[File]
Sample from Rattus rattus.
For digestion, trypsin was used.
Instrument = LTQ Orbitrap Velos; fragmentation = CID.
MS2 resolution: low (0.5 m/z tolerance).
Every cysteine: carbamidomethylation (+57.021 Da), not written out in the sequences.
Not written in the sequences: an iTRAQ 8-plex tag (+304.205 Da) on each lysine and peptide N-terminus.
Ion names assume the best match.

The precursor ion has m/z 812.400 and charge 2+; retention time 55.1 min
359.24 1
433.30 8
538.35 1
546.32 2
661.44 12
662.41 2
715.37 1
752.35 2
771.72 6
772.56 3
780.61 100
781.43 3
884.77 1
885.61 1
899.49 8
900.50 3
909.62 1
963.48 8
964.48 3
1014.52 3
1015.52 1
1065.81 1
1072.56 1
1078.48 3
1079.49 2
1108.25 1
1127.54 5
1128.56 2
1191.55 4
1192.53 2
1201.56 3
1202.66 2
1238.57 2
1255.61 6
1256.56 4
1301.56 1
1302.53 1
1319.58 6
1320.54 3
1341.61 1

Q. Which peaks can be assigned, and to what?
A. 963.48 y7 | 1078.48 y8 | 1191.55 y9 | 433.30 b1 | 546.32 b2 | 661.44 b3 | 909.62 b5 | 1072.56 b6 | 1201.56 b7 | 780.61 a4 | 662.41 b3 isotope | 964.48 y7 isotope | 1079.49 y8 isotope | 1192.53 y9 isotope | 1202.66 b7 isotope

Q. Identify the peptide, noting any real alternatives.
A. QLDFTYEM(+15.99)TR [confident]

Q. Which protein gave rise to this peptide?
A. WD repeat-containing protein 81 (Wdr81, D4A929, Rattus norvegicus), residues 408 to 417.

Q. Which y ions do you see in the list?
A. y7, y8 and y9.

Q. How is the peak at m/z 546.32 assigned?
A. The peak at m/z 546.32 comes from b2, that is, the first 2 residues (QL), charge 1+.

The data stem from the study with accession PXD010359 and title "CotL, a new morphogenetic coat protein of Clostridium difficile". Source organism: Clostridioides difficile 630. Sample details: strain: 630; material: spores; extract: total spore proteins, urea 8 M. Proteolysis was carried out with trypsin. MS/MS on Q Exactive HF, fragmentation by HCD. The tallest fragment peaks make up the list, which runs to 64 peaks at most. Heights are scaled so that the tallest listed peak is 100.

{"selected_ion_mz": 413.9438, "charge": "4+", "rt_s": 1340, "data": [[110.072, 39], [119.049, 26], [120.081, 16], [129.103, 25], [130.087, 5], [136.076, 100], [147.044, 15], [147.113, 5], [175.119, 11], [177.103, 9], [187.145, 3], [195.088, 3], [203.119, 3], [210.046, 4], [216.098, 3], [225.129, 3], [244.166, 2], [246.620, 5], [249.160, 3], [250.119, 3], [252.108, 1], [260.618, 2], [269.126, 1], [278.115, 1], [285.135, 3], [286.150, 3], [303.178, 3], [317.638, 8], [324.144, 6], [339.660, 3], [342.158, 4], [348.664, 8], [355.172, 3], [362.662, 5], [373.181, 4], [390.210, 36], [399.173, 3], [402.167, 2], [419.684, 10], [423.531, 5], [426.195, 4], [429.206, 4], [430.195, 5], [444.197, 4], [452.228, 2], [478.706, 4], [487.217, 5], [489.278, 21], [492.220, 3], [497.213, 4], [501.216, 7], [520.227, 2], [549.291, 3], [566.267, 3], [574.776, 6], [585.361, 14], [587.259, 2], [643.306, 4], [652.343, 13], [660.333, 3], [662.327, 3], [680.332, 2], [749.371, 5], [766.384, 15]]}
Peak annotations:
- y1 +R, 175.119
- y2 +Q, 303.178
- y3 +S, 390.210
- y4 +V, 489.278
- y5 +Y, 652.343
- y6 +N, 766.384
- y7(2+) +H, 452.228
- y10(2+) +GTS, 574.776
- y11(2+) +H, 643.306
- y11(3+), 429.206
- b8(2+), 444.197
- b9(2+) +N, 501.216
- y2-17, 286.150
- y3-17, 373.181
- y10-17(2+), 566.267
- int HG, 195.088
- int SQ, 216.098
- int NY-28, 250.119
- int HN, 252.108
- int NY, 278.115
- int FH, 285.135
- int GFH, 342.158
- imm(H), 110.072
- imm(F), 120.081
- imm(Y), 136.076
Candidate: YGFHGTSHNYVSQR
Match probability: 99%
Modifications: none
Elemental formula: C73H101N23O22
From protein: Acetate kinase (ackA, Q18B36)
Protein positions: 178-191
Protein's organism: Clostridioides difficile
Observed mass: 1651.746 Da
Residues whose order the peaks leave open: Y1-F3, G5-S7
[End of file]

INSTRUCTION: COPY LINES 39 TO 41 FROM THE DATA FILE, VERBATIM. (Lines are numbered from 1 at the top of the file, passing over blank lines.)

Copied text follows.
1201.56 3
1202.66 2
1238.57 2